What’s the point (of research)?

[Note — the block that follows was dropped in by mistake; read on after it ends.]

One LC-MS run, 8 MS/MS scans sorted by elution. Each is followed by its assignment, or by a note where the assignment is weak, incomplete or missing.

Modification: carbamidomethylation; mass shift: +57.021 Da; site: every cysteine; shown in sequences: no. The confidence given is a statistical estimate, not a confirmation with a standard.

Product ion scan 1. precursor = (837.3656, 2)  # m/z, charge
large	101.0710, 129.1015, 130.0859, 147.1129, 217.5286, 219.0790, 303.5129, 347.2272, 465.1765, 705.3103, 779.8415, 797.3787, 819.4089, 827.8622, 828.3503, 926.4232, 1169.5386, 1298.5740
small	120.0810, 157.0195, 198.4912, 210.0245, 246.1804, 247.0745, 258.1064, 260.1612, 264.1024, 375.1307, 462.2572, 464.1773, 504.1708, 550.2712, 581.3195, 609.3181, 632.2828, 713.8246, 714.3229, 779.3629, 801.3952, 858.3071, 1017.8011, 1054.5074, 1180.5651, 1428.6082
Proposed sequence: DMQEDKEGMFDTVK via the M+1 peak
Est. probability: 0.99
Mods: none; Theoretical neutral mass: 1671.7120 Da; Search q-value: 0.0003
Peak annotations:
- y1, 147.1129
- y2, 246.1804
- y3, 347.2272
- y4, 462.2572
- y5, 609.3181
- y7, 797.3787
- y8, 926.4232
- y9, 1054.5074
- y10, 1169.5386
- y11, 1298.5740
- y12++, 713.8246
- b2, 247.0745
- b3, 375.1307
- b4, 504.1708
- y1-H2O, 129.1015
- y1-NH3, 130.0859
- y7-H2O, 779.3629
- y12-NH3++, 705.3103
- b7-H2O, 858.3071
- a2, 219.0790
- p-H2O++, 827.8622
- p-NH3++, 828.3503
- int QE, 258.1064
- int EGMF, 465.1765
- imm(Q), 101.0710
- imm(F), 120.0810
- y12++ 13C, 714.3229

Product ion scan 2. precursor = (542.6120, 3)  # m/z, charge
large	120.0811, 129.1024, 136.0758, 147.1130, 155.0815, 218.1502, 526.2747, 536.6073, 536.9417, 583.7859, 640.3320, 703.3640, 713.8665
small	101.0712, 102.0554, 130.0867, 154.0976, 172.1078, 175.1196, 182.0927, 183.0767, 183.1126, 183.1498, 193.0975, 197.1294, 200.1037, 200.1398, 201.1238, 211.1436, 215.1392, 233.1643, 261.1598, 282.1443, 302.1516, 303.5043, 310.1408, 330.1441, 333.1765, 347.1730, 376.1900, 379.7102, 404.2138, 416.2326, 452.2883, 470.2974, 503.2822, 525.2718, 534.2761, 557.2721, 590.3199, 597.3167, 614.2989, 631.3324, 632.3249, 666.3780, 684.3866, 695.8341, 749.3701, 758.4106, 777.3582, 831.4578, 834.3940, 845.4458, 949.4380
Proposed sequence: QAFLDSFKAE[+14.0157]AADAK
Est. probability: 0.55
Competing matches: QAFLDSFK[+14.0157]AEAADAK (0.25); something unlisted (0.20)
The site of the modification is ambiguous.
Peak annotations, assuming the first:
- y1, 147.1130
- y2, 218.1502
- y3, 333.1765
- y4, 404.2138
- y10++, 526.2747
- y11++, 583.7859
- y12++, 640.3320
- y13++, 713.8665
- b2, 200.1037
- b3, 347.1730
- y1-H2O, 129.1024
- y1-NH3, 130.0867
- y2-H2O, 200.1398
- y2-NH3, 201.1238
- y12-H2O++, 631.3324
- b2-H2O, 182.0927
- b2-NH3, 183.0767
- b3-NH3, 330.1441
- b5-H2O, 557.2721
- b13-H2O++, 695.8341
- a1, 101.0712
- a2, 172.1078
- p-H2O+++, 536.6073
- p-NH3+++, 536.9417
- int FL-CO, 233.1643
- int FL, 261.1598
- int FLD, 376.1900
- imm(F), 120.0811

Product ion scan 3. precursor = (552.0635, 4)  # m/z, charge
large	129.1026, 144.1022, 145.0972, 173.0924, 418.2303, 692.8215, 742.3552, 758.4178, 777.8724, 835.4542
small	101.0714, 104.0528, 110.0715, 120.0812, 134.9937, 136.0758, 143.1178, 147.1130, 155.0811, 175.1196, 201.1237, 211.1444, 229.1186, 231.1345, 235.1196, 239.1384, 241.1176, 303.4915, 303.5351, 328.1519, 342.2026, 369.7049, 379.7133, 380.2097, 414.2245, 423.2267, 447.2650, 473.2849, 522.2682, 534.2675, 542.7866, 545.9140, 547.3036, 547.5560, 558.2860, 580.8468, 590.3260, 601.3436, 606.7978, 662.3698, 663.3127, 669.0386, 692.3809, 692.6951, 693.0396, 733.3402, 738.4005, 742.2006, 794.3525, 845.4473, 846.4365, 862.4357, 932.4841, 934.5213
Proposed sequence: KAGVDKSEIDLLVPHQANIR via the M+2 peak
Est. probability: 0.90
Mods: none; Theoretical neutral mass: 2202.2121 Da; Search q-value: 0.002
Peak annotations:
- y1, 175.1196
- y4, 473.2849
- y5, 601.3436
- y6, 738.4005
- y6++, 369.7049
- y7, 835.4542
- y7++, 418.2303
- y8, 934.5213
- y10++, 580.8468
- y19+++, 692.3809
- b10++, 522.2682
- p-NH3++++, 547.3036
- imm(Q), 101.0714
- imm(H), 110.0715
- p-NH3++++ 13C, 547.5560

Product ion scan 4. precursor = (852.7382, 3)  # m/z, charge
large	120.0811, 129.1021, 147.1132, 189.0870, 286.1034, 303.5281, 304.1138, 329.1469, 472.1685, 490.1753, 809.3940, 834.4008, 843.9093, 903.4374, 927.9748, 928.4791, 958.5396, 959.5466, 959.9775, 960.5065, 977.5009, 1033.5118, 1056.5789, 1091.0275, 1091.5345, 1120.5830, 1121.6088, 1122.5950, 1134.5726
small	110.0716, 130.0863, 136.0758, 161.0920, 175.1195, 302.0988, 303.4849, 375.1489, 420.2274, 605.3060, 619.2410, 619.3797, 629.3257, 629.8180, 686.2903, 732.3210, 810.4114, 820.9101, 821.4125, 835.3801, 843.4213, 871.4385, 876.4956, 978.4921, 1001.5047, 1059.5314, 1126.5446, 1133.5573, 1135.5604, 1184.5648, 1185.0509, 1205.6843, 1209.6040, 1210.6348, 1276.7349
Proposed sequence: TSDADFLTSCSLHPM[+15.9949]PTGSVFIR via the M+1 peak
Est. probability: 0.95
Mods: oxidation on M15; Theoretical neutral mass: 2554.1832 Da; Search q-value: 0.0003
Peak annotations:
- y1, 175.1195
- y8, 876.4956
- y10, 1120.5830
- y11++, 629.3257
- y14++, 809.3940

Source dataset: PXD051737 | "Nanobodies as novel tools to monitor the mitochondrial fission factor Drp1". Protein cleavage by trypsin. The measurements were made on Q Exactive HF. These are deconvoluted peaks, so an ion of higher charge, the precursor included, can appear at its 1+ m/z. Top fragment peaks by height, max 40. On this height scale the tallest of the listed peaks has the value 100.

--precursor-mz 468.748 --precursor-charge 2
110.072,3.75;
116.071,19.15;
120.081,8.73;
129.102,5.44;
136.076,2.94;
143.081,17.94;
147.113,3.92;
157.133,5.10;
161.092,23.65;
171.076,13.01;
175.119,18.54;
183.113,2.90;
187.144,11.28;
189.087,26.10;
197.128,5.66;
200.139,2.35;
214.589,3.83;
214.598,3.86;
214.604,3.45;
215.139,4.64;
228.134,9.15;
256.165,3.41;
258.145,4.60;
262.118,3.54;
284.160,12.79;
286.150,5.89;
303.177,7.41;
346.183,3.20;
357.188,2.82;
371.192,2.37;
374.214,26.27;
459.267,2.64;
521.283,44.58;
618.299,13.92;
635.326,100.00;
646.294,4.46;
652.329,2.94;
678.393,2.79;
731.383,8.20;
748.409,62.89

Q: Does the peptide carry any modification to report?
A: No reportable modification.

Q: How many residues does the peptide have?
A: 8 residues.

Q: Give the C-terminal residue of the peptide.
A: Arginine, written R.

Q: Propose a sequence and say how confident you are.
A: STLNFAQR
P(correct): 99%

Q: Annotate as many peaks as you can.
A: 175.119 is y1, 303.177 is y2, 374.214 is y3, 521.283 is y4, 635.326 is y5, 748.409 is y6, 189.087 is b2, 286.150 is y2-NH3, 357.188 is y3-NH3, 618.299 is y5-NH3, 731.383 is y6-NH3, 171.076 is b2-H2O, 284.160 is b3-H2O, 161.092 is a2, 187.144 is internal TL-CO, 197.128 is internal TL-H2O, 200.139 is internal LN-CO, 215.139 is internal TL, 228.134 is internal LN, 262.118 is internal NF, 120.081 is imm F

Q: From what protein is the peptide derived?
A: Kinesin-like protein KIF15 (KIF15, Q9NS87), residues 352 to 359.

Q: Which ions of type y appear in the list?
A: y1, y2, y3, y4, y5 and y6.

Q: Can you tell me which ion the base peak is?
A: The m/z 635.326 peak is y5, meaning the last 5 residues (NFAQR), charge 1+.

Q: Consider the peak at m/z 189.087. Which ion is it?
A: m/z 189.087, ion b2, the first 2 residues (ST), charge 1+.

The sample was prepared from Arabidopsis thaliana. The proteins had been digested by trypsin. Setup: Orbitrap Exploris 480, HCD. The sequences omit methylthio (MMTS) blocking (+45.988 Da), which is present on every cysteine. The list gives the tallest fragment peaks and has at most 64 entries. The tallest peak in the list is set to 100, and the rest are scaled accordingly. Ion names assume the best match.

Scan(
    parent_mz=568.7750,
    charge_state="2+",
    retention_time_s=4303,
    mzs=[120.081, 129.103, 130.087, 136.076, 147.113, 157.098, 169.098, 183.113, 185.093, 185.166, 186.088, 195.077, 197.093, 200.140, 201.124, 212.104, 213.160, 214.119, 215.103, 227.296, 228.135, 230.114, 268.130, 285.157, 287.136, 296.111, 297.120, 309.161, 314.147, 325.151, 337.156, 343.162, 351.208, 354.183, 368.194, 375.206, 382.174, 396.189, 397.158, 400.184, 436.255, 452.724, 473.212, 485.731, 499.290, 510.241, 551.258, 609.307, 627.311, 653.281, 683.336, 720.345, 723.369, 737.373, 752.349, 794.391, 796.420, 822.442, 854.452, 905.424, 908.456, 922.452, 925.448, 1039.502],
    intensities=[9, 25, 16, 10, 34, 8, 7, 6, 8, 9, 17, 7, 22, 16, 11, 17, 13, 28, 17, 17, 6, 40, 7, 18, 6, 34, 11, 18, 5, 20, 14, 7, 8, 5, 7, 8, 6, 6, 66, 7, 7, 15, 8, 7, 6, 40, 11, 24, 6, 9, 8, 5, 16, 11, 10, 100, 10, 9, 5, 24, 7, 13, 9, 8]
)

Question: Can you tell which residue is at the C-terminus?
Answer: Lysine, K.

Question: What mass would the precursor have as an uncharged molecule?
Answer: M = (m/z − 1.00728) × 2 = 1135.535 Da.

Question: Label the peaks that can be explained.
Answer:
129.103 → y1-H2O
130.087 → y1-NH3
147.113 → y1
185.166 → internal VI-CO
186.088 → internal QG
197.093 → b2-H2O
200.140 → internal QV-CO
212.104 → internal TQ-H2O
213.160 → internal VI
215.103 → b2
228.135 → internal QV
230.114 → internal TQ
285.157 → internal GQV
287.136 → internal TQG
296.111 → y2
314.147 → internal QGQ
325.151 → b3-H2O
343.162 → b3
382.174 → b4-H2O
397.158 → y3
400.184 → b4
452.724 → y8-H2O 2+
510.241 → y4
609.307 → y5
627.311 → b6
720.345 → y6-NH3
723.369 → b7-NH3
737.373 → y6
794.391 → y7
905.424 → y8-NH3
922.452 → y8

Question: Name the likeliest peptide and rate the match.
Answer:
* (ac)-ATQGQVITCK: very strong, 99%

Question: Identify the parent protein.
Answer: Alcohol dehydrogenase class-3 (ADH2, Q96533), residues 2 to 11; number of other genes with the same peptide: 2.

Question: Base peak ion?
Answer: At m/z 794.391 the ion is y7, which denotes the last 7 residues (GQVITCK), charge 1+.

#umwdomains. Weller, in his chapters on research and the idea of digital research (4-5), tries to define just what constitutes research. But I find myself not asking “what is research”? but rather “why research”? What’s the point? The answer to that question has a very different answer for different people depending on where they work, what they research, what stage they are in their careers. For me, when I first started down the path to becoming a professor of Spanish, I did research to please others–first my professors, then my dissertation committee, then the readers at various journals to, in turn, please potential employers, then to please my supervisors and senior colleagues.  Not that I didn’t enjoy what I was doing, but personall fulfillment wasn’t my main objective. Then when I came to Mary Washington, I actually felt a freedom I hadn’t felt before in my research. Proving a “pattern of professional activity” for tenure and promotion was not a very big hurdle for me, which then allowed me not to worry so much about a certain number of articles, or publishing in certain places, or getting that book by a certain point. It allowed me to pursue my interests in research. I went after publishing a book, which took time with my heavy teaching load, but research began to provide real personal and professional rewards to me. I began to see how my research and writing spilled over into the classroom and vice versa. Still, I didn’t really see myself as part of a larger researching community. Sure, I went to conferences and I read others’ articles, but it wasn’t until I started keeping a blog, briefly, in 2006-2007, as I started a new research project that I understood my research as part of something much larger. I started the blog for my students–to include them in on my research and writing process. But then I got a comment from a doctoral student from Madrid who was researching a similar topic. That initial contact led to wonderful and very fruitful professional relationship that then led me (and my new colleague in Spain) to other connections.  Since then I have come to see my work not in isolataion–not as something that I do for others, or even for myself, but rather that I do in dialogue, and as a small part of a much larger process of knowledge creation. Last week, Cervantes Virtual–an important digital library in Spain–announced its new page on María Rosa Gálvez, a late-Enlightenment playwright who was one of the women I wrote my dissertation on (and eventually a number of articles and a chapter in my book)back when only a handful of people even cared about her work. Another wonderful colleague at the University of Alicante, Helena Establier (whom I’ve never met in person actually!), coordinated this effort, which brings together research from many different scholars, including me! I think it represents a little of what Weller was getting at in his chapters about a new way of thinking about scholarship. Certainly my thinking about research has evolved.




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